Strategies for Navigating Sibling Rivalry

Andrea FortenberryBlogLeave a Comment

When my kids fight, sometimes it just plain annoys me and other times it hurts my heart. I want my kids to not only get along, but to be friends. In their moments of conflict, it’s easy to feel hopeless a friendship isn’t possible.  

Before we adopt that doom and gloom mentality, let’s remember that relationships are tricky to navigate sometimes, even as adults. They’re even more difficult to navigate for kids whose brains aren’t fully developed, whose emotional IQs are at various stages, and whose personalities are still forming.

Here are some strategies we can use to help our families navigate sibling rivalry:

  1. Be the Mediator: Instead of jumping to conclusions about who did what, let’s take the time to listen to each child’s side of the story. Feeling heard is an important part of relationships and allowing each child to talk gives them the opportunity to share their feelings and their heart. As the mediator, set some ground rules, like no interrupting, so that there’s order to the conversation.
  • Understand Personalities: A child with a strong personality may not understand that her harsh tone hurts the feelings of her sensitive sibling. Or the introverted child may feel bothered when his extroverted sibling constantly wants to play. The more we as parents seek to understand our child(ren)’s personalities, the more we can try to help the entire family celebrate and respect the unique differences.
  • Give Them a Problem to Solve: Sometimes we bond the most with people when we have a shared experience, hardship, or problem to solve. We may not feel it in the moment, but looking back, we can see how we bonded to the people we went through it with.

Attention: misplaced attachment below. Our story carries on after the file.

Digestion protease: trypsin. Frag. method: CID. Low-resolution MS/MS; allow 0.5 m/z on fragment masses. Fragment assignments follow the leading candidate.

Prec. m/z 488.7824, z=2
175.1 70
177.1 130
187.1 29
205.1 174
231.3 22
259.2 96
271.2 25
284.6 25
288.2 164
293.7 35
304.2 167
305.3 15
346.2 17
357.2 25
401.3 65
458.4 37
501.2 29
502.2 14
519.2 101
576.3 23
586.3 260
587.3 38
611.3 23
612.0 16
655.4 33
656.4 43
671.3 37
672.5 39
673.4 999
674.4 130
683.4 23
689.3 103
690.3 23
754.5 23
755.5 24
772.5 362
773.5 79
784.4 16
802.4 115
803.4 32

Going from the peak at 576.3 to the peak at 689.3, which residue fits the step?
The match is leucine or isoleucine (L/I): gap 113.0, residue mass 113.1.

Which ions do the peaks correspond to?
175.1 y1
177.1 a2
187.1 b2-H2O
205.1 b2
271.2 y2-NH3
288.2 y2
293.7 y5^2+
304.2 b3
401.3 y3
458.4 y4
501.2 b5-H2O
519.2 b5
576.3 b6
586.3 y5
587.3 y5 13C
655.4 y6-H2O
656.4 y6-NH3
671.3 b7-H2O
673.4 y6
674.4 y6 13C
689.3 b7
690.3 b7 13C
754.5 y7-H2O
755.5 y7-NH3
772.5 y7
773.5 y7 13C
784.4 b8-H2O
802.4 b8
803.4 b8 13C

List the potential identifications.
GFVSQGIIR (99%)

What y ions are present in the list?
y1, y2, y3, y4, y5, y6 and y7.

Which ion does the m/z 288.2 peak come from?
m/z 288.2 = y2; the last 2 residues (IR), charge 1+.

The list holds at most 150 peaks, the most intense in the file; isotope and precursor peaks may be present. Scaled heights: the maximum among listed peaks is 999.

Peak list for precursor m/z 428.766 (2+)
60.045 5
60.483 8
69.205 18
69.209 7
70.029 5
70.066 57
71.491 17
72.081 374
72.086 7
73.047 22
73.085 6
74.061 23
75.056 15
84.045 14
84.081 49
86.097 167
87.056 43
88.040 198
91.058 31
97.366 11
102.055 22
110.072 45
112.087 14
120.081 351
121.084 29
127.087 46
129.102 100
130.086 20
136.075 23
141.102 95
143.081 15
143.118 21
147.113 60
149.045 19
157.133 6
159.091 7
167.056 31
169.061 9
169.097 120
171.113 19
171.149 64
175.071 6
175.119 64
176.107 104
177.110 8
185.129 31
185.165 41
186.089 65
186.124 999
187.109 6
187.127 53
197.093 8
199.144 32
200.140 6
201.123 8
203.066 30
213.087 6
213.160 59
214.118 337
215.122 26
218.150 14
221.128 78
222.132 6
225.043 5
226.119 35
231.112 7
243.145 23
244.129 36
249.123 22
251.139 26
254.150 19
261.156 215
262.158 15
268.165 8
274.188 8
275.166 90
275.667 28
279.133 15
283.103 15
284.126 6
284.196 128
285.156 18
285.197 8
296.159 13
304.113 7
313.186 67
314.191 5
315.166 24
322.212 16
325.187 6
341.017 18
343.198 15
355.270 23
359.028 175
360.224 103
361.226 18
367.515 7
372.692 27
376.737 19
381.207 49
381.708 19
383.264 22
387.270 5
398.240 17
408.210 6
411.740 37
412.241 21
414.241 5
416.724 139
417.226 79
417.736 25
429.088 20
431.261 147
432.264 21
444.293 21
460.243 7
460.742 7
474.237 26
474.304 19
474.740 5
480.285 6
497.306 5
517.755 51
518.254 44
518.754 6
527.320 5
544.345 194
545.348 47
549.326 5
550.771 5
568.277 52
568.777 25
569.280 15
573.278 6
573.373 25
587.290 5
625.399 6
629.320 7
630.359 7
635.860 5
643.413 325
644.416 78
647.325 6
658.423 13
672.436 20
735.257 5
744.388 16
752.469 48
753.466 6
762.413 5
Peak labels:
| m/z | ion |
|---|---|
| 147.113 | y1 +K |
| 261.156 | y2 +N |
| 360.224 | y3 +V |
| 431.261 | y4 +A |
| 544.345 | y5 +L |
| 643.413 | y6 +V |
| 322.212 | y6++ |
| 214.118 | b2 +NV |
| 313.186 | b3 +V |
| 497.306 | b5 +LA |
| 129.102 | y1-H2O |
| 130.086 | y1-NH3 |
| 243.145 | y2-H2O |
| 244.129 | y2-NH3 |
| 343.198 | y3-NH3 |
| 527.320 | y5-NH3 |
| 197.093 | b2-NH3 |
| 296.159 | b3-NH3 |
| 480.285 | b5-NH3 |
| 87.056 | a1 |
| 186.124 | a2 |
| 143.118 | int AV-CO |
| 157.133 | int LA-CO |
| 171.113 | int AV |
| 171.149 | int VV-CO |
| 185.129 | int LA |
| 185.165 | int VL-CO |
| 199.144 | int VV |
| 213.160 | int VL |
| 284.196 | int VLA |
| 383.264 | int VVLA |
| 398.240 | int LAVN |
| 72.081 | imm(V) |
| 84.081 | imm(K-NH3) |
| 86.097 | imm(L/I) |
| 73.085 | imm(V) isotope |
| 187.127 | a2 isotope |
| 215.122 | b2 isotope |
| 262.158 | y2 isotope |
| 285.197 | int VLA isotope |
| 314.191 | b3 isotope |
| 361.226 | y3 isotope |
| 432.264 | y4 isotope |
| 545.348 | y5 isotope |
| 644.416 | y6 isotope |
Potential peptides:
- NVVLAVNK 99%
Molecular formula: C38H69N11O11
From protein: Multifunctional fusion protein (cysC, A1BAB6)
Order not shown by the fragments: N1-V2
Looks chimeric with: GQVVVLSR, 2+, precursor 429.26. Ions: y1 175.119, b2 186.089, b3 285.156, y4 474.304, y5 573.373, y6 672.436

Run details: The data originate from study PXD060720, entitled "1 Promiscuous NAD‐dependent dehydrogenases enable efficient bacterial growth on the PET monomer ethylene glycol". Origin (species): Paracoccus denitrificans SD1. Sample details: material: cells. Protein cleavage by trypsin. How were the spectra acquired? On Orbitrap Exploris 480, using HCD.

As parents, it’s easy to want our kids to never face hardship, but that’s often how we grow. Give siblings the opportunity to be a team and solve a problem together, whether that’s what to make for dinner or how to stretch the family budget for Christmas gifts

  • Teach a Proper Apology: We can tell our kids to say they’re sorry, but it may not be heartfelt or sincere. Let’s take it a step further and expect them to ask for forgiveness and to also respond to a sibling’s request for forgiveness.
  • Pray: Prayer it’s passive, it’s proactive. It shouldn’t be a last resort, but a first reaction to figuring out how to navigate sibling rivalry. In the book of James, God tells us that He gives wisdom freely to those who ask. Let’s regularly ask God for help in navigating the unique challenges of our kids’ relationships with each other. Let’s ask Him to make our desire for our kids to be friends to become reality. It may not be in our timeline, but we can trust God in the waiting.

What other strategies have worked well for you in navigating sibling rivalry? We’d love to hear them!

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